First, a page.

Hot Action, a post running on WWire each Tuesday exploring political action and activists, spoke with Nigerian anti-oil activist Omoyele Sowore. Sowore visited PSU last week to share his stories from life in the oil-rich Niger Delta.
The 35-year-old Sowore, who goes by his last name, grew up in a tiny village situated in southern Nigeria, where the Niger River meets the Atlantic Ocean. He was first exposed to underground anti-oil activists at the University of Lagos, where he was eventually expelled after being arrested for his part in a political demonstration. He suffered beatings and other forms of torture, before being released from police custody.
Sowore came to the United States as a refugee in 1999. He currently lives in New Jersey, when he is not traveling the country speaking about human rights and environmental issues. Hot Action caught up with him after his lecture in the Smith Memorial Ballroom at PSU last Thursday, to talk about reaching out to often clueless American students.
WW: You must be faced with American ignorance all the time. How do you deal with that?
To be honest, you know, I don't want to be rude, but it's amazing how much ignorance is existing in America. And I know it not from speaking to people, but I also went to college here. I did a 2 year degree at Columbia University. And I just saw, at Columbia, a so-called Ivy League school, you know, what I can call an adult daycare—kids of rich people who didn't know jack. Of course, it's a good school. We have professors who have won Nobel prizes. But I didn't see real education. I didn't see an understanding of peoples, of environment, what I consider to be education. I just saw functional literates.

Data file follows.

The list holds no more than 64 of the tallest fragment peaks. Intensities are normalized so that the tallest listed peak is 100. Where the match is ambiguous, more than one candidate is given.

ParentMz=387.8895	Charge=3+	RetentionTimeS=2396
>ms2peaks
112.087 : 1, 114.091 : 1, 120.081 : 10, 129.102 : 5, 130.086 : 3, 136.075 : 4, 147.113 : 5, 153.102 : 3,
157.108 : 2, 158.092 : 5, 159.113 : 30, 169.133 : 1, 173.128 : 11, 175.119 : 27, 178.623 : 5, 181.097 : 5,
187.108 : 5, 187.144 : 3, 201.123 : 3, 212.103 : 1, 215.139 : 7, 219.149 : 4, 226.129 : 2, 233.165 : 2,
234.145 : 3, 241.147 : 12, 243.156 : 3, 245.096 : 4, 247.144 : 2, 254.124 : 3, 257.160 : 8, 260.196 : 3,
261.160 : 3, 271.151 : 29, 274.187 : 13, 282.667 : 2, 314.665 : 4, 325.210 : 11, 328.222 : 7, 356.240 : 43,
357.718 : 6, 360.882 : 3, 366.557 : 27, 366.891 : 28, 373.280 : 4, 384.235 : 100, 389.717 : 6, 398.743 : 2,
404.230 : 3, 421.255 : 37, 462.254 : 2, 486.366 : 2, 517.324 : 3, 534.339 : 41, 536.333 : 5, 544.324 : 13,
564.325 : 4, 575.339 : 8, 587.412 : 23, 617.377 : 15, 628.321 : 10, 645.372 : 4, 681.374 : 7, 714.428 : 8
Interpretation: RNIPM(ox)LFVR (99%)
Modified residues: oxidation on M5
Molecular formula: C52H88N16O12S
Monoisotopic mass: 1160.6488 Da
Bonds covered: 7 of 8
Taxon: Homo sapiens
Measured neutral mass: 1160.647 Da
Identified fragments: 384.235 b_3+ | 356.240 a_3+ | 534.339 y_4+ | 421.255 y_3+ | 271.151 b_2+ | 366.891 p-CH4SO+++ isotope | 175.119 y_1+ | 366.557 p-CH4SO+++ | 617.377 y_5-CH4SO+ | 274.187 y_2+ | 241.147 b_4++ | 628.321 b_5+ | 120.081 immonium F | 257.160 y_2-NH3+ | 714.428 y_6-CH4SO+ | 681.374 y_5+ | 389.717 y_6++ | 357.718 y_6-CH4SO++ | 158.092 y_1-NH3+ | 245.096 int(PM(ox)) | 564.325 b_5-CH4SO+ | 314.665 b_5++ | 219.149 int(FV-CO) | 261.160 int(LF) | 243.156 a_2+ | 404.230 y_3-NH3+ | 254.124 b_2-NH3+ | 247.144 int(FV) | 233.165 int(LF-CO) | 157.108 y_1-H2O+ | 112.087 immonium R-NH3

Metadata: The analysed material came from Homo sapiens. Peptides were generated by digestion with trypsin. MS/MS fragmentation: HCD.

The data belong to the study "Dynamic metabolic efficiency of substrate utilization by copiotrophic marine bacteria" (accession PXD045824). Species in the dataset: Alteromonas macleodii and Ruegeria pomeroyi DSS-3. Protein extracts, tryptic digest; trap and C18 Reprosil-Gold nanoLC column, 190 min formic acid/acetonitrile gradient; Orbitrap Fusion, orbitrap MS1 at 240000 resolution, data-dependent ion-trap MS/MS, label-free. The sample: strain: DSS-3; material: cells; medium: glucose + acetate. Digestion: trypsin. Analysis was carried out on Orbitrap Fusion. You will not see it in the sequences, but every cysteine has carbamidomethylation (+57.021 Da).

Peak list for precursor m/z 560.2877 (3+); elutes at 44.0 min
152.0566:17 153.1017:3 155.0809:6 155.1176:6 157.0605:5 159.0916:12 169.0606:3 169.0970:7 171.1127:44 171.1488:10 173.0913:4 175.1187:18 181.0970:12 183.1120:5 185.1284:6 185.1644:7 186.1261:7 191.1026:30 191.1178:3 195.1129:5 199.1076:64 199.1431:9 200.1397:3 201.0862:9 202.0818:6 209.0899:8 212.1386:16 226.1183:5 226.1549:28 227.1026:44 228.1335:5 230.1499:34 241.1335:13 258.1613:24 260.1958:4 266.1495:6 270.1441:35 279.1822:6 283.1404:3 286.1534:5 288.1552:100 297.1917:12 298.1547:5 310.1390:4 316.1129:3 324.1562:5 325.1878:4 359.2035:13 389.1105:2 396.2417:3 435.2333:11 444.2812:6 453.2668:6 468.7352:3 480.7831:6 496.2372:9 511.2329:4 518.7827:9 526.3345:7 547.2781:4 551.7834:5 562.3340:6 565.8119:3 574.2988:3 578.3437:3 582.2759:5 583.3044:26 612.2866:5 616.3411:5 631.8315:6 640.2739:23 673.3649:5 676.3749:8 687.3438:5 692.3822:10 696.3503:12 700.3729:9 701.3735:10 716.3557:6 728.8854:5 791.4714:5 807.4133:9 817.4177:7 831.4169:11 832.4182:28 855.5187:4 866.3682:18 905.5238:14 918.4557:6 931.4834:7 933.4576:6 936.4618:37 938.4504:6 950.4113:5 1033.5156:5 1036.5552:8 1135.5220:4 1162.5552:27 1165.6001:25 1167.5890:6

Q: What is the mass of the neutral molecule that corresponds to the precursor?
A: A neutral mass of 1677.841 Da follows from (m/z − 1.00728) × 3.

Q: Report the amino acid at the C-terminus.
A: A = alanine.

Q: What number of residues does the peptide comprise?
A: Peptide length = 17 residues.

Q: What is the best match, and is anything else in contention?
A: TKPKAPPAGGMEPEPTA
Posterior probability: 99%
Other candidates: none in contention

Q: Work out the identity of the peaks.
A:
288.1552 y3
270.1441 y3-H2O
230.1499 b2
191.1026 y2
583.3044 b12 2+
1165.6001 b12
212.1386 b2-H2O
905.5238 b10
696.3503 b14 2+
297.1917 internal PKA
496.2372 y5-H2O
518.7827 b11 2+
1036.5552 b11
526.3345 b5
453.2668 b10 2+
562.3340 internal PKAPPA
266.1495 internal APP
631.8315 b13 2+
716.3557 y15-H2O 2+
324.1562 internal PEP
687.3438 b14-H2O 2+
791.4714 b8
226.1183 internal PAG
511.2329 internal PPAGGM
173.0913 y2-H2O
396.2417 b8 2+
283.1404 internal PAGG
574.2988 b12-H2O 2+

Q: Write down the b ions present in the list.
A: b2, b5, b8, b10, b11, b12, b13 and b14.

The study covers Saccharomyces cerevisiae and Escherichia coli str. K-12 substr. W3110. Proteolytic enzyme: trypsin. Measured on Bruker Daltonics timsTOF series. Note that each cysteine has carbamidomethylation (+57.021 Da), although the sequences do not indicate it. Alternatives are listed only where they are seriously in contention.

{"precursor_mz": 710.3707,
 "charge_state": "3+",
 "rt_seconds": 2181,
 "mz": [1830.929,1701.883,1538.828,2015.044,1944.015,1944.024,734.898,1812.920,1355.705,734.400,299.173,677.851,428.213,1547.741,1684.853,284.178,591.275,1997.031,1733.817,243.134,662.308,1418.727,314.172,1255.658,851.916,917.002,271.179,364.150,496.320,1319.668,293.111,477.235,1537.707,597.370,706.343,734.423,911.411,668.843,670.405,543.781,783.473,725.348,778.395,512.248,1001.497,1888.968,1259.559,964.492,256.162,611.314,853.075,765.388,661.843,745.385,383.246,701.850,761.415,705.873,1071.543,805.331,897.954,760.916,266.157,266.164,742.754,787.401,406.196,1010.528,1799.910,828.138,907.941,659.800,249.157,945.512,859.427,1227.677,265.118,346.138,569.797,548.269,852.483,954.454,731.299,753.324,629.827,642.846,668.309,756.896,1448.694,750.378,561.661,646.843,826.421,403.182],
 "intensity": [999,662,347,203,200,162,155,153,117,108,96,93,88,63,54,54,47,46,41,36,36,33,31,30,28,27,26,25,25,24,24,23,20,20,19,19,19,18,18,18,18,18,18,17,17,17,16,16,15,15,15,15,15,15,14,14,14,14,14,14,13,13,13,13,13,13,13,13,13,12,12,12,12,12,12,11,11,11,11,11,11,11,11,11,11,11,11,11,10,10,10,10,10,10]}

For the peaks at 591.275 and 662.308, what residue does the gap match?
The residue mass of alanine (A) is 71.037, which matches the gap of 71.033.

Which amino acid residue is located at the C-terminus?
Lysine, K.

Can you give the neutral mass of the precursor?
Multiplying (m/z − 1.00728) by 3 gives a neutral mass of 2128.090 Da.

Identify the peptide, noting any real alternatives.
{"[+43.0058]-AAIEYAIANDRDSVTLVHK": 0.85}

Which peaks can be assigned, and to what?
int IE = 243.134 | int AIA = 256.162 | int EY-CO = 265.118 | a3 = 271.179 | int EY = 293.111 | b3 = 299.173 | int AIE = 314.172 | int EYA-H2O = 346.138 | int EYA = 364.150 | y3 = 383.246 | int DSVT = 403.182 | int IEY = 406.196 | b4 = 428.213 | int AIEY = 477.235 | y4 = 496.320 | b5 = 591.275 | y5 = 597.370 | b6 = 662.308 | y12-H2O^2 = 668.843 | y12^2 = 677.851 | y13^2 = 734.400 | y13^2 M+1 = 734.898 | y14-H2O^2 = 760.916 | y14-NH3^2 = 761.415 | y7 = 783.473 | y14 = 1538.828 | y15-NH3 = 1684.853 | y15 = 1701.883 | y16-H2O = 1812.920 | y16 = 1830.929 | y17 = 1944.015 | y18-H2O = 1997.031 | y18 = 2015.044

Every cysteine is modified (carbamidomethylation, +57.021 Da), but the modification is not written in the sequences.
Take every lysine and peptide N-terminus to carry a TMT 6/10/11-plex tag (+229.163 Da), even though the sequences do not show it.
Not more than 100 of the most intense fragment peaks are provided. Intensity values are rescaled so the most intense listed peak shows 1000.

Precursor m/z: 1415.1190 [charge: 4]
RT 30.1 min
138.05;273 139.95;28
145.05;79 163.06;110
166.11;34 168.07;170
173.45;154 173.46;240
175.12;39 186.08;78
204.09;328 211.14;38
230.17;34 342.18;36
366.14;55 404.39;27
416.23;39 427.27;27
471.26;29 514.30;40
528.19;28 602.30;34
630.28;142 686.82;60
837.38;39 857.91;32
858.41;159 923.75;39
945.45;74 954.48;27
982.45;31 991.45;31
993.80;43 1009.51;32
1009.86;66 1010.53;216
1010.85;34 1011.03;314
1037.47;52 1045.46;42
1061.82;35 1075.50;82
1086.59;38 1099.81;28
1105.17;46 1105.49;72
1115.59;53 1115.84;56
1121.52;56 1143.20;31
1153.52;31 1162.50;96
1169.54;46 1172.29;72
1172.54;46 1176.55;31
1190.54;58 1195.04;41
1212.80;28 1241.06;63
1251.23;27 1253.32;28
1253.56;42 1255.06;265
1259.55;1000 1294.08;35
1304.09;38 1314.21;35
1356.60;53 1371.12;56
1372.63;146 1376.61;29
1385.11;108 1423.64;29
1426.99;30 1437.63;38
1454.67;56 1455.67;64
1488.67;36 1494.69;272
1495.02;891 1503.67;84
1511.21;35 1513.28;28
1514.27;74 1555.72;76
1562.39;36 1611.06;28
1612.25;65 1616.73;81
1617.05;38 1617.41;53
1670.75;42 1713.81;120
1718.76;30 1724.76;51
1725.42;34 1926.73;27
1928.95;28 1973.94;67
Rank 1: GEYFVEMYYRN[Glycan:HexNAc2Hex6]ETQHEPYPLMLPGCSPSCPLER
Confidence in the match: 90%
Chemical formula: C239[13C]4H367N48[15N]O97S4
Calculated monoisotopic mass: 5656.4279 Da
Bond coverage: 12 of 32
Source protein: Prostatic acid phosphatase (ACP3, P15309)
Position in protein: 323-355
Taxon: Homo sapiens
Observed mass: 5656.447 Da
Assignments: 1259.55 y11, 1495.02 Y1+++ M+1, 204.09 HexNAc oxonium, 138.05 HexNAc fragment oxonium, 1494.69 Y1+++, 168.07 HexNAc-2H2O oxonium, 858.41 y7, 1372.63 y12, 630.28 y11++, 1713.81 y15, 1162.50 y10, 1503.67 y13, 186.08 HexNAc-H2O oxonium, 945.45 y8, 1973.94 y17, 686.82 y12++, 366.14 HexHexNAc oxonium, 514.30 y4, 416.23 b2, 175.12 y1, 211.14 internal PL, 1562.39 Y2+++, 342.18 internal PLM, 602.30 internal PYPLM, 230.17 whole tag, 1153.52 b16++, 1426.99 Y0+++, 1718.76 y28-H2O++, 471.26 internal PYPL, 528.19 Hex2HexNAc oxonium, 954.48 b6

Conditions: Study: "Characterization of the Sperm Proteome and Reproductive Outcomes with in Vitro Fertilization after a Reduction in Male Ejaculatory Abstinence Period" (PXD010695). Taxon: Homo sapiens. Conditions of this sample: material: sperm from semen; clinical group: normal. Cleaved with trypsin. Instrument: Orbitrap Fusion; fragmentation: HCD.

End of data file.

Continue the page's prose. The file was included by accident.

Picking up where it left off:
WW: How does Portland compare to other cities in terms of ignorance and awareness?
I've been to places in Portland, in which I felt like I'm preaching to the choir because there are a lot of people who are aware. There are cities that I go to that people warn me in advance to be careful—places like Colorado Springs. And I've seen people, especially younger people, who have wanted to come to blows with me. In Arizona, I had a 17-year-old who was really upset that I spoke against the war. That happens, you know, but it comes with the territory. But I think the more people react that way, the more it shows that they've been challenged. You're pricking upon the core of their conscience.
WW: How do you eliminate the use of oil in your own life?
Unfortunately, I still don't have a car that drives on veggie oil. I want to get there. I don't have a means of doing it, you know. I'm practically in the poverty bracket in this country. I don't actually own a car myself, but I do ride in cars. I flew in an aircraft all the way to this place and I'm sure, individually, I must have burned tons of oil across America. It was a 6 hour flight. That's a lot of oil. If you take me in a car, I won't go into a gas station with you. But I don't want to excuse myself. I don't have a rooftop that's made of plants. That's why all of us must work together to defeat this consumer culture. I have a wardrobe full of clothes that I don't need and it came to me from this culture. When I left Nigeria, I had maybe 3 pairs pants and shirts, but I have more now and it's a shame. JULIE SABATIER
Check out Hot Action, WWire's weekly post about activists, demonstrations and other hot political action in and around Portland every Tuesday.
UPCOMING HOT ACTION EVENTS
Thursday, November 23
Fixed Gear Bike Ride
Bicycle activists will get together to ride controversial “fixed gear” bikes on Thanksgiving to get some exercise before the big meal. Meet at River City Bicycles parking lot 9am. Free.
Friday, November 24
Buy Nothing Day
This 14-year-old tradition promoted by Adbusters Magazine has become an unofficial holiday among activists, with impromptu demonstrations cropping up in cities across the nation. On the biggest shopping day of the year, activists challenge themselves to refrain from shopping of any kind for 24 hours. Anywhere goods are not sold. Free
Wednesday, November 29
Screening: Stealing America Vote by Vote
This documentary from award-winning filmmaker Dorothy Fadiman takes an in-depth look at voting irregularities in the 2004 presidential election. Clinton St. Theater, 2522 SE Clinton St. 7pm and 9pm, $5-$15, sliding scale donation (all proceeds benefit The Portland Alliance, Portland's monthly rabble-rousing newspaper).